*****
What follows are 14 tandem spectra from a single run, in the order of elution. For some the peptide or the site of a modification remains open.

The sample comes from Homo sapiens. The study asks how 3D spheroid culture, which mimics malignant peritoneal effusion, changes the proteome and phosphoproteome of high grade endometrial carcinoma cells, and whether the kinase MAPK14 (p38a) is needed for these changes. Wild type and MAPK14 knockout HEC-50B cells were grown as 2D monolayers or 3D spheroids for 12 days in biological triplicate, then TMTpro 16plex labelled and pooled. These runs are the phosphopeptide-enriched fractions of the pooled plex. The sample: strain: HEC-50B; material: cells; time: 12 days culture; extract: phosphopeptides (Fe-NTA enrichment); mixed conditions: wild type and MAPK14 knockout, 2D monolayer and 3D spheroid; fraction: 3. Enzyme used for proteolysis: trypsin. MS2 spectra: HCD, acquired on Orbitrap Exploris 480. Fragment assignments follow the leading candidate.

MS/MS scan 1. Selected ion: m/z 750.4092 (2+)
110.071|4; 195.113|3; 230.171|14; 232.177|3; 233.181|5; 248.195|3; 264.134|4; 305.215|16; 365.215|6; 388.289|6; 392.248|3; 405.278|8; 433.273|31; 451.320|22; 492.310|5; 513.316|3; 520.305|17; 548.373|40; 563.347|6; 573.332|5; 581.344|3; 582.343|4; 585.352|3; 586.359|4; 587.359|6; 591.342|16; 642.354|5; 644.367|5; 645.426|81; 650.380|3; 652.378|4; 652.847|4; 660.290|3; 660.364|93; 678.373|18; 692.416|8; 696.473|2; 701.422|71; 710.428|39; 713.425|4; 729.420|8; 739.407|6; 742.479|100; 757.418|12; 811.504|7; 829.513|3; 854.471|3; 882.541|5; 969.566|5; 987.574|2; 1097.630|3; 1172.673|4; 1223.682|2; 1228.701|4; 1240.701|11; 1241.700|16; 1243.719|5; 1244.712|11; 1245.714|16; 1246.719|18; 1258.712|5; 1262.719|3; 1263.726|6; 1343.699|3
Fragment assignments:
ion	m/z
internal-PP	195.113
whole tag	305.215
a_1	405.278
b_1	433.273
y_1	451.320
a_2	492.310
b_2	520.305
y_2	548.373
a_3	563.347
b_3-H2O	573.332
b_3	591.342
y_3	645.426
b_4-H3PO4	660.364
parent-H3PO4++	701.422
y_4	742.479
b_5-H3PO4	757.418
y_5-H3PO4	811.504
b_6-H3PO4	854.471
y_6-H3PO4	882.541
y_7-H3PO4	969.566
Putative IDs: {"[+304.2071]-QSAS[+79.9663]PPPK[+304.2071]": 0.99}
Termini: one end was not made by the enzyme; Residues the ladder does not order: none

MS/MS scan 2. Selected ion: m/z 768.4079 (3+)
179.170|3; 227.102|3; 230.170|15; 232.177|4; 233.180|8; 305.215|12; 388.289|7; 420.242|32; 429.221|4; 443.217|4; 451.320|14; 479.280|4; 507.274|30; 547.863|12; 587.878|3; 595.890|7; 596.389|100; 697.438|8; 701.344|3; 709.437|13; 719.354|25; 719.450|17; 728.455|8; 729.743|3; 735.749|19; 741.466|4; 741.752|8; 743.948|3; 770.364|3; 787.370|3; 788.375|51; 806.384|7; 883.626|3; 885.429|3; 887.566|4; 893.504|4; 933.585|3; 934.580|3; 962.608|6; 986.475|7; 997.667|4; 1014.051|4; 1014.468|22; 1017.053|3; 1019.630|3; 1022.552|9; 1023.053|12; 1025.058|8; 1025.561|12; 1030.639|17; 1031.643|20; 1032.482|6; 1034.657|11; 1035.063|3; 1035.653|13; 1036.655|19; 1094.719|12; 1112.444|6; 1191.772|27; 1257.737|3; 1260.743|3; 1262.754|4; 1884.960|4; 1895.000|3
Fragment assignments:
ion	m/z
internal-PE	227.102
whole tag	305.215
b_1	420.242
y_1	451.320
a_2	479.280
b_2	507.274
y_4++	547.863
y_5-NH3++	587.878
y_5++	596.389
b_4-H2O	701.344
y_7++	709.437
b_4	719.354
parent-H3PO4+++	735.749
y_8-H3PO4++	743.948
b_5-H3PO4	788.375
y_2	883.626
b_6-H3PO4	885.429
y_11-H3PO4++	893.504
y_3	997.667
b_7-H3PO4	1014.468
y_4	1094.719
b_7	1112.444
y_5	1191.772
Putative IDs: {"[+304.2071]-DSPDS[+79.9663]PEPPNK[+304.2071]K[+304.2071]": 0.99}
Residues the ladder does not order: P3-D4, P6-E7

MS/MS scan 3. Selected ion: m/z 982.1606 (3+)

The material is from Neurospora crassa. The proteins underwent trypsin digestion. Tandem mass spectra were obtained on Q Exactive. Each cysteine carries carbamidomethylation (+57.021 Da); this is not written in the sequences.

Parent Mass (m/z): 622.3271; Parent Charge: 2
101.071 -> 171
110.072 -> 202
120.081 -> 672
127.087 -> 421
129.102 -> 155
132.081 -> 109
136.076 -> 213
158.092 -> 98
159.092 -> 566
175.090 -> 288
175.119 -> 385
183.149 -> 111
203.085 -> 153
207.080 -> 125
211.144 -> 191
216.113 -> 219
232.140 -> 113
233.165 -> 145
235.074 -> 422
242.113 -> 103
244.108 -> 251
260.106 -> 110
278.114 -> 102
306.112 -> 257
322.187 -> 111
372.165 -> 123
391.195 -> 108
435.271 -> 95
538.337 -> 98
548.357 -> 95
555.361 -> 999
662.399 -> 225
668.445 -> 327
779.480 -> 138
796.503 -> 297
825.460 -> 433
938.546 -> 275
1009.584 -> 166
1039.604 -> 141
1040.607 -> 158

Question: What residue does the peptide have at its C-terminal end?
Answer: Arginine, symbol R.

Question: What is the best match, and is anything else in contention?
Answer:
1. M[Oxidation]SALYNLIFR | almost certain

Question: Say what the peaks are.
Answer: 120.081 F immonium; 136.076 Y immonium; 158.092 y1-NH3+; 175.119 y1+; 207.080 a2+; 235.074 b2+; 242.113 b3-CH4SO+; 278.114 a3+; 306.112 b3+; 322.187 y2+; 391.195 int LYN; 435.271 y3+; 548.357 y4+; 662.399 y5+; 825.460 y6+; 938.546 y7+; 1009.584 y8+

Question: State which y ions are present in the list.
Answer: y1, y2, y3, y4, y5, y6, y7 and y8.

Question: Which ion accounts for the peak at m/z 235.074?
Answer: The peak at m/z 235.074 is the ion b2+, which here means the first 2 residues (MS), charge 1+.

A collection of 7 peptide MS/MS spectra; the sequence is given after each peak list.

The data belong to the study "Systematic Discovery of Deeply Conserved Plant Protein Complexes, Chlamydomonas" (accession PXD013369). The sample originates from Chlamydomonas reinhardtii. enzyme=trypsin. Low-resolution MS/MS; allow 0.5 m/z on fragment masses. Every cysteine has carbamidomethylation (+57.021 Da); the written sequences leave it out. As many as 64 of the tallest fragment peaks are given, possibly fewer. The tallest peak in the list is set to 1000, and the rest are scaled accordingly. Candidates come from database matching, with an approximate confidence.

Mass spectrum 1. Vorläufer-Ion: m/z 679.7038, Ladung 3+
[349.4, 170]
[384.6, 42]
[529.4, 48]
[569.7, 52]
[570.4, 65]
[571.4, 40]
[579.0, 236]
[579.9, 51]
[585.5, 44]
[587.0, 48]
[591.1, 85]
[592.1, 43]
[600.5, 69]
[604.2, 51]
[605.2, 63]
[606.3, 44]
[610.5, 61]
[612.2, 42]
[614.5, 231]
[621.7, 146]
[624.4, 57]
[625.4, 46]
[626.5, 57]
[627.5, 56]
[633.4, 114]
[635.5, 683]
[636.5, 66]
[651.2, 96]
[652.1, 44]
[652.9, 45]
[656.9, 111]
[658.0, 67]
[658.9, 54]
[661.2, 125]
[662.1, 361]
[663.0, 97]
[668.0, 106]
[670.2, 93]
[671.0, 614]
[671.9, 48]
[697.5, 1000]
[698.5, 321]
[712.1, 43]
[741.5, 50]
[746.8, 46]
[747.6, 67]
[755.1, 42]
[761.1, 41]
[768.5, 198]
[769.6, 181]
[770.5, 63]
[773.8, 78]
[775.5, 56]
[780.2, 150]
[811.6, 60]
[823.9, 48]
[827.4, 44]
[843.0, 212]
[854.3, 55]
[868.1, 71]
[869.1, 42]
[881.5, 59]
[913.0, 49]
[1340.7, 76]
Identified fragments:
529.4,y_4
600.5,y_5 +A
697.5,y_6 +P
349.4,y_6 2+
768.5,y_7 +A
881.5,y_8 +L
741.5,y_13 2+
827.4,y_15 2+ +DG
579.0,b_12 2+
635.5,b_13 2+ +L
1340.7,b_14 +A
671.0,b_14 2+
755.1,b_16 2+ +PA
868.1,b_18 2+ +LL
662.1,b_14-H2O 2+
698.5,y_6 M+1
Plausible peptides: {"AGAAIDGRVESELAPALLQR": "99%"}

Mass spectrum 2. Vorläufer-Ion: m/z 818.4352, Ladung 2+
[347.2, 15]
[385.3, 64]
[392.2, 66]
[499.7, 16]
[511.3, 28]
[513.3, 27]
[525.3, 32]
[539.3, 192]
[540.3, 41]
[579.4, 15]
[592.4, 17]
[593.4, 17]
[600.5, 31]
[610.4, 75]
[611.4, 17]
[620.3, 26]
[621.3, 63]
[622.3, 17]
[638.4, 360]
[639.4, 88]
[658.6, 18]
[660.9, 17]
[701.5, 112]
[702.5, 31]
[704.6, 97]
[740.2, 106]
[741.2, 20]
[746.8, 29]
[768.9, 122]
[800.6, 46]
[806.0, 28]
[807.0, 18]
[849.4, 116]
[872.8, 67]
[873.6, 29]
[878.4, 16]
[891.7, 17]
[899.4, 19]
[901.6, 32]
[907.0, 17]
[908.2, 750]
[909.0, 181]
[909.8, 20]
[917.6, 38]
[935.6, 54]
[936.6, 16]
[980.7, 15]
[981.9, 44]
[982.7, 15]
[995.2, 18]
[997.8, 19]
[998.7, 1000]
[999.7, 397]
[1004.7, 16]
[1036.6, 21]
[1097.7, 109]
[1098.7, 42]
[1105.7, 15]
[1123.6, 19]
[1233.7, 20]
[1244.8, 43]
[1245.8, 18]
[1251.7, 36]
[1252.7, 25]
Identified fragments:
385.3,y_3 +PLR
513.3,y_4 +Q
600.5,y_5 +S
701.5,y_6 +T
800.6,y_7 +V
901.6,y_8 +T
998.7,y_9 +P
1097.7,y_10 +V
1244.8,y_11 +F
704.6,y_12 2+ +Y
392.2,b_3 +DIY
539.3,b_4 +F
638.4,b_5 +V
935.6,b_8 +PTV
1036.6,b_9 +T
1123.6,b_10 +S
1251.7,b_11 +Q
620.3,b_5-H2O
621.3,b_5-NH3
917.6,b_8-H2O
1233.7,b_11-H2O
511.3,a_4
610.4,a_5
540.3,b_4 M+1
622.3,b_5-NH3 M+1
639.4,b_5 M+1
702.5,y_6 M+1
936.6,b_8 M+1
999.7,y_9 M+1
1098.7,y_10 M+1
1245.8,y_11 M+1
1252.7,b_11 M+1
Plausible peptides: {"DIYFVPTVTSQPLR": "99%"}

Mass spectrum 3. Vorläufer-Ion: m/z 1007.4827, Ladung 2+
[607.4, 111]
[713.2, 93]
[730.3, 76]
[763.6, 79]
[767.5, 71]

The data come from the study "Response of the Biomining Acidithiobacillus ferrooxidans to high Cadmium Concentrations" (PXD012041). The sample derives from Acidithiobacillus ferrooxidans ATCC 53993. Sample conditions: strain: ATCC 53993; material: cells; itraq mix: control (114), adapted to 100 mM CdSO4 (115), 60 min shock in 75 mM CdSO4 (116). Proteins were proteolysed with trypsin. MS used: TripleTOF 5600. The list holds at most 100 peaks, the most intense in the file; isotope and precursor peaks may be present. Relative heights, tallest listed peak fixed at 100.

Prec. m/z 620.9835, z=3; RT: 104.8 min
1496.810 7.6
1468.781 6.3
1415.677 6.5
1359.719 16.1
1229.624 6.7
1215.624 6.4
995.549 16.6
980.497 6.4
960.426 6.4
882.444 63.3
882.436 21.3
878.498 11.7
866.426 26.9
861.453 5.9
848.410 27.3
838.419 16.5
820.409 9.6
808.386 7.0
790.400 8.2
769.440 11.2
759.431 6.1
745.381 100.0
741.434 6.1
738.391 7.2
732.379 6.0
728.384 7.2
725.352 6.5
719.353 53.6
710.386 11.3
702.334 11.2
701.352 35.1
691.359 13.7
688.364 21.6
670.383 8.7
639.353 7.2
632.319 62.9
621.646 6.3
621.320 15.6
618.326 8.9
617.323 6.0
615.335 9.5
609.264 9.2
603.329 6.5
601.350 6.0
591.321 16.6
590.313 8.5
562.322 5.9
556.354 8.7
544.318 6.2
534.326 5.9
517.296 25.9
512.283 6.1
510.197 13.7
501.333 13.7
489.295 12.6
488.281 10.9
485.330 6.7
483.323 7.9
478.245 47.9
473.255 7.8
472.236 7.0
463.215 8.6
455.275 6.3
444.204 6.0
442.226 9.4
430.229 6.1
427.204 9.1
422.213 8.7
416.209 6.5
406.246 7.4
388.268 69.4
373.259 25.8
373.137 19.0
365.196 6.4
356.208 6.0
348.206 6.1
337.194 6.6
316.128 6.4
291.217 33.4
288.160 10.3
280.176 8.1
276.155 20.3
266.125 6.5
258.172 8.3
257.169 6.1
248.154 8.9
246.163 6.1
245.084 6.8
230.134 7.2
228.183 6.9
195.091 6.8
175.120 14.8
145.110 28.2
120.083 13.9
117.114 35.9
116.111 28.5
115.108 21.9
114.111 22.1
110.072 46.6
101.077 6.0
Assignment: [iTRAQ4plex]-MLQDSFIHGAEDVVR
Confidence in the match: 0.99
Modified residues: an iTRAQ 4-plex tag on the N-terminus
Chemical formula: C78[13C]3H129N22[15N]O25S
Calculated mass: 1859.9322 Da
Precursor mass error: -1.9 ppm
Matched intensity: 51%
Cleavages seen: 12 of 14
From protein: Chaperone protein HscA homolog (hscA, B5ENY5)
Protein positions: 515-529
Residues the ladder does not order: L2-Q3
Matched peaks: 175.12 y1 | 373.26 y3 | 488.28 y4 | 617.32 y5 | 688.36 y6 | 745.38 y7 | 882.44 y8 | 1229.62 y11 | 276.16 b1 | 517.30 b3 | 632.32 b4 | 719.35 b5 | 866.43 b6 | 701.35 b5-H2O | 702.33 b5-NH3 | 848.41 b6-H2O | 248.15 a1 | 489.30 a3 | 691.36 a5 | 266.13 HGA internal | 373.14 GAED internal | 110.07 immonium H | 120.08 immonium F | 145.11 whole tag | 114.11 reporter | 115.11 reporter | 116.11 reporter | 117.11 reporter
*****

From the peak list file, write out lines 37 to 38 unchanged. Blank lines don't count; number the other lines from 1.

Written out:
a_2	479.280
b_2	507.274